The comments appeared to back-track from those of President Tayyip Erdogan, who warned this week that Iraqi Kurds would go hungry if Ankara halted the flow of trucks and oil across the border.

"In no way we will make the civilian residents there pay the price of the referendum," Yildirim said in a speech in the northwestern Turkish province of Canakkale.

"All the measures we will take will be against those who took the decision to hold the referendum."

Kurds rush back

Iraqi Kurdistan is home to a large international community, most of whom enter on a visa issued by the regional authorities that is not recognised by the central government, so they cannot travel to elsewhere in Iraq.

On Friday, around 100 passengers waited eagerly for their planes in Erbil, where the information board showed the last flight out was to Vienna at 4pm, with later flights cancelled.

"We were supposed to go back to Brazil next Saturday but we rescheduled our flight because of the border closing," said Isidoro Junior, a 32-year-old volunteer for an NGO providing medical assistance to Iraqis displaced by the war against the Islamic State group.

After 6pm there will be no more international flights, just internal flights

- Dana Mohammad Said, airport spokesman 

"We are a group of 16 people, so it was quite difficult to find enough seats. One of us came here at 2am to make sure... we would be able to fly out," he said.

In the region's second-largest city Sulaymaniyah, foreigners and others needing to leave sped to the airport, while Kurds who were abroad for business or tourism rushed back from abroad.

"There have been masses of people for two days," said airport spokesman Dana Mohammad Said.

"After 6pm there will be no more international flights, just internal flights," he said.

The civil aviation authority in Baghdad has said that a decision on internal flights will be made later.

'Help facilitate'

Grand Ayatollah Ali al-Sistani, Iraq's highest Shia religious authority, called for all sides "to abide by the Iraqi constitution and to appeal to High Federal Court to solve the Kurdistan crisis".

The United States said it would be prepared to "help facilitate a conversation" between Erbil and Baghdad.

"We would like to see some calm on all sides," US State Department spokeswoman Heather Nauert said, noting that the US had opposed the referendum "because we thought it would be destabilising".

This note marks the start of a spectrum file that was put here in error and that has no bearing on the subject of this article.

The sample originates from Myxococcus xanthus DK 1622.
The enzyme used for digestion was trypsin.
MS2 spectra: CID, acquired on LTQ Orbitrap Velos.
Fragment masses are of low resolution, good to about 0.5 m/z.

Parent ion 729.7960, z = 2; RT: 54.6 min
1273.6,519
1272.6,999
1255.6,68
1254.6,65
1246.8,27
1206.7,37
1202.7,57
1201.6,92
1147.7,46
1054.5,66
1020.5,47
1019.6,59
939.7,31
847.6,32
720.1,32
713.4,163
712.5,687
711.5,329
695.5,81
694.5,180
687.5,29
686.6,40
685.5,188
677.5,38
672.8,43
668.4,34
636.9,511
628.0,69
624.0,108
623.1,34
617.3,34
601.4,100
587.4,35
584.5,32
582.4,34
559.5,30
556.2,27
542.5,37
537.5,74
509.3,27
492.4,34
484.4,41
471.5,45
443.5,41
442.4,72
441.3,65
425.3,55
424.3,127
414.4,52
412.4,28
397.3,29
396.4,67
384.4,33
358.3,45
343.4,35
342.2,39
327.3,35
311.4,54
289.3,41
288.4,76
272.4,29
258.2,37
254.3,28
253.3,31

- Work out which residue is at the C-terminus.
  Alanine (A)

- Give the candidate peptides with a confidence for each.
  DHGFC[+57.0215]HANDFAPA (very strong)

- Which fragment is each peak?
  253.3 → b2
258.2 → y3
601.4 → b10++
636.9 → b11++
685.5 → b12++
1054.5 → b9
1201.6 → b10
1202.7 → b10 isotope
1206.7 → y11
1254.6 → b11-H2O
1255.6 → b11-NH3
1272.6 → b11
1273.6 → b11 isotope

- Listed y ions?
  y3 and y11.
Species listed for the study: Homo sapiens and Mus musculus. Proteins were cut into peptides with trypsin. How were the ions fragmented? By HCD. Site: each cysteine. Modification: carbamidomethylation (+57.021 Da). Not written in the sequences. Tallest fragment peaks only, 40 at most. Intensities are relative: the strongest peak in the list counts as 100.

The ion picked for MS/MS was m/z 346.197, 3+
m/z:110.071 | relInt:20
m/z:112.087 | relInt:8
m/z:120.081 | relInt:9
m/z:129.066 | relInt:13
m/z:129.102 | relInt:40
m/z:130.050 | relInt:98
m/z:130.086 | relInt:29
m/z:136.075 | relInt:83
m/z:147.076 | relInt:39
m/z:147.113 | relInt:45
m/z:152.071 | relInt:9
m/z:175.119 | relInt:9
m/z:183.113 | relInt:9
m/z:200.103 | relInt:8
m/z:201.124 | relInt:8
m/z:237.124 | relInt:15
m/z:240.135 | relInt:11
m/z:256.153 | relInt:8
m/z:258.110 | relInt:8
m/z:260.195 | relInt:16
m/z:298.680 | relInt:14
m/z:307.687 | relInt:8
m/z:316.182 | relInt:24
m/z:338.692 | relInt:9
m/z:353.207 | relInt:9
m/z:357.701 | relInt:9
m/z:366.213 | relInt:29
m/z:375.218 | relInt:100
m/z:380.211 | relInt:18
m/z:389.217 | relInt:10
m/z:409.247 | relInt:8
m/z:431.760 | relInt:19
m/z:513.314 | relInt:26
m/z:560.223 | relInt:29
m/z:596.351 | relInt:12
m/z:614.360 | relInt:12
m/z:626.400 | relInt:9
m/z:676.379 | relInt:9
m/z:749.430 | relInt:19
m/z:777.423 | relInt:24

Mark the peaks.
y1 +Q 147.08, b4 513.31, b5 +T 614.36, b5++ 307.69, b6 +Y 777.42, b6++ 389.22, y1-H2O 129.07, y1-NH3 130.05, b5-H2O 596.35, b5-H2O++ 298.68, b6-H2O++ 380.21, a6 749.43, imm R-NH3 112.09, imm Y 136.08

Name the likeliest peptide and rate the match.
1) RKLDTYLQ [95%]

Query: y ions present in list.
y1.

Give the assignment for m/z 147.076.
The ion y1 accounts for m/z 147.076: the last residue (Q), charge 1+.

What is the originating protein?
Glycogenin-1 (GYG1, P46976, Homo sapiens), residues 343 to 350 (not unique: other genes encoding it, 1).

On Thursday, the spokesman for the international coalition fighting IS in Iraq and neighbouring Syria said the referendum had taken focus away from the war against the militants.

But he said there was "absolutely no effect on current military operations out of Erbil using the airport".

Iraqi forces on Friday launched an assault on the northern town of Hawija, one of the last IS bastions in the country along with a stretch of the Euphrates Valley near the border with Syria.

Kurdish forces have been key allies in US-backed offensives against IS in both Syria and Iraq.

Iraqi Prime Minister Haider al-Abadi accepted an invitation from French President Emmanuel Macron on Friday to come to Paris on Oct. 5 for talks on the Kurdish independence referendum, a source in Macron's office said.

Meanwhile, French President Emmanuel Macron had offered to help ease tensions between Baghdad and the Kurdistan Regional Government over Monday's referendum, which produced an overwhelming vote in favour of secession from Iraq, and had warned that any further escalation should be avoided. Baghdad has closed Kurdish airspace and vowed to take control of the autonomous region's external borders.

In a statement after a telephone call with Abadi, Macron's office said he had invited Abadi to Paris, but warned that the two sides should remain united in their priority to defeat Islamic State and stabilise Iraq.

"All escalation should be avoided," Macron said in the statement.

"The president ... recalled the importance of preserving unity and Iraq's (territorial) integrity while recognising the rights of the Kurdish people," the statement said. "With the priority to fight Islamic State and the stabilisation of Iraq, Iraqis must remain united."